British Waterway Maintainace men fitting new Lock Gates on Lock 3 outside the Lock Cottage.
In 1973 Dudley Canal Trust opened up 1 3/4 mile Dudley Tunnel for the first time.
Electra disapears into the depths of Dudley Tunnel.
Sometime during the 1980's Paviors were being laid down on the towpath by British Waterways.
October 1992. Steve and Gill Bingham take over the Lock Cottage in a derelict state.
Ted Died in July of 1992. The R.S.P.C.A. Went in and rouded up around 157 animals that were in pen's around the back of the property. The cottage was boarded up and left empty. The kids did manage to find a way in and completly ransacked the place, pulling floorboards up etc looking for any hidden pot's of Gold ! In October 1992 Gill and myself took over the Lock Cottage at Parkhead. It was in a very sorry state. It was also noticed that the cottage leaned backwards slightly due to subcidence in the area. With permission from British Waterways we were able to gain accsess into the cottage via the front door.
There was a very strong smell of damp inside, the wallpaper was peeling off everywhere. The lounge floor was that rotten you could easly put your foot through it. as we went upstairs we could see holes in the ceilings where someone had been in the loft at some stage and put there foot through! The place was in a right mess!
Outside around the back was an old out building which was also leaning back at a steeper angle than the cottage and had a lot of loose brickwork. There were a lot of old rotted sheds and chicken coop's lieing around. The fences were also broken down and rotted away. The only service's to the cottage were electicity and water. There was no sewerage system at all ! Ted used a Chemical loo bucket that we found in the out building around the back as his toilet ! This must have been one of the only houses left in the Dudley Borough that has NO toilet fitted ! Ted never had any hot water facilities other than boiling a kettle. The only sink in the place was an old stone butler type sink with one cold water tap over it. Well at the time I thought I must be mad to take this over, but on the plus side we had no neighbours to worry about and would be ideal for the dogs.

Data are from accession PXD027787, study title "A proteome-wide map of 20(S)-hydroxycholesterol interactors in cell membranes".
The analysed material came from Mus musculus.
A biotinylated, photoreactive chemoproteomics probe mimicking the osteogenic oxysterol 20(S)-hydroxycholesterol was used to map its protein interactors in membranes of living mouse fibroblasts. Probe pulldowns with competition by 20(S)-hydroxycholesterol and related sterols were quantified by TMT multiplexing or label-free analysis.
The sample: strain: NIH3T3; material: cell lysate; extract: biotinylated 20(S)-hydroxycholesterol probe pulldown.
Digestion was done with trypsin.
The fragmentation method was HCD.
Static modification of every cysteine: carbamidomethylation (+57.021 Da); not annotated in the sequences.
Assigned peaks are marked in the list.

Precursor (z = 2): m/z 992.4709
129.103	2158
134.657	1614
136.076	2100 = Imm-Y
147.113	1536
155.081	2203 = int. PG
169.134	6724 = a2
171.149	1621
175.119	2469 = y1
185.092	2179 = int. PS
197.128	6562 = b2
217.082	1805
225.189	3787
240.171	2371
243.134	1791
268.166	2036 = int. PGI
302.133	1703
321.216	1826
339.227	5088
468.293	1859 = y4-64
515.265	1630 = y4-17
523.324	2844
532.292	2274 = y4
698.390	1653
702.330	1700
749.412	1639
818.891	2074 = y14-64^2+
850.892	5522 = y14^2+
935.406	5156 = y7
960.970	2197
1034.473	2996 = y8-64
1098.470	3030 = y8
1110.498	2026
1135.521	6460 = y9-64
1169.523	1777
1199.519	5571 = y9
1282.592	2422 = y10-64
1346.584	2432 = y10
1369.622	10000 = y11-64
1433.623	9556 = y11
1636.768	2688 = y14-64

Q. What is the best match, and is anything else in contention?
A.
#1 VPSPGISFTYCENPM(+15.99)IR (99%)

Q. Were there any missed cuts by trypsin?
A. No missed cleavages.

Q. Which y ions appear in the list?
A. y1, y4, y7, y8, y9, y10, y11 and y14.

Looking from the rear garden of the property. October 1992.
After crowbaring the plywood sheeting off the front door we gained access into the cottage. (with permission from British Waterways)
Very damp inside and a rotted wooden floor in the lounge area.
The veiw from the back door looking into the kitchen area.
The kitchen. Note to the right of the photo was were the doorway was to the Toll Office (now bricked up )
Bedroom 2 Notice the wallpaper peeling off the very damp walls (This is the one Ted slept in)
Started by fitting mesh cages to the windows and steel doors front and back to protect the property (BCN Cottage No 156)
After doing the deal with British Waterways I started as soon as possible on the cottage.
My first job was to make the place more secure and to let more light into the cottage.
I did this by fixing up mesh panals and bolting up steel front and back doors with secure pad locks. Just to keep things more secure I bought an old cheap caravan to sleep in at nights.
I bought a cheap old caravan to sleep in overnight just to keep security on the site.
One of the first job's I did was to fetch all the plaster off the wall's upstair's and down stairs. Then removed all the wrecked ceilings down. This was a real dirty dusty job and I had many breaks in the fresh air but rather than do nothing I would start to gather up all the rat infested chicken sheds around the garden and burnt them.
Upstairs in bedroom 1. I fetched the damaged ceilings down and the damp plaster off the walls.
Started clearing all the rat infested chicken sheds.
Then having cleared all the mess up by the barrow full I set about diging the whole of the kitchen floor out down 8". The idea was to put a polytheene membrain sheet in the bottom of the floor, then 1" thick sheets of polystyrene to insulate the floor. 6" of concrete was poored in through the kitchen windows, it was lucky having a concrete buseness next door ! A few days later on we laid the red quarry tiles back on top of the concrete so to put back some of the origanality back into the cottage. A liquid damp course was also put in all around the cottage.
In the kitchen, I removed the quarry tiles to dig down 8" and put a dampcourse membrain down plus a 1" polystyrene sheeting to insulate the floor, 6" of Concreate and the red quarry tiles on the top.
Top photo is the new sewer pumping station. Bottom photo is the pipework and manholes to link it all up to the cottage.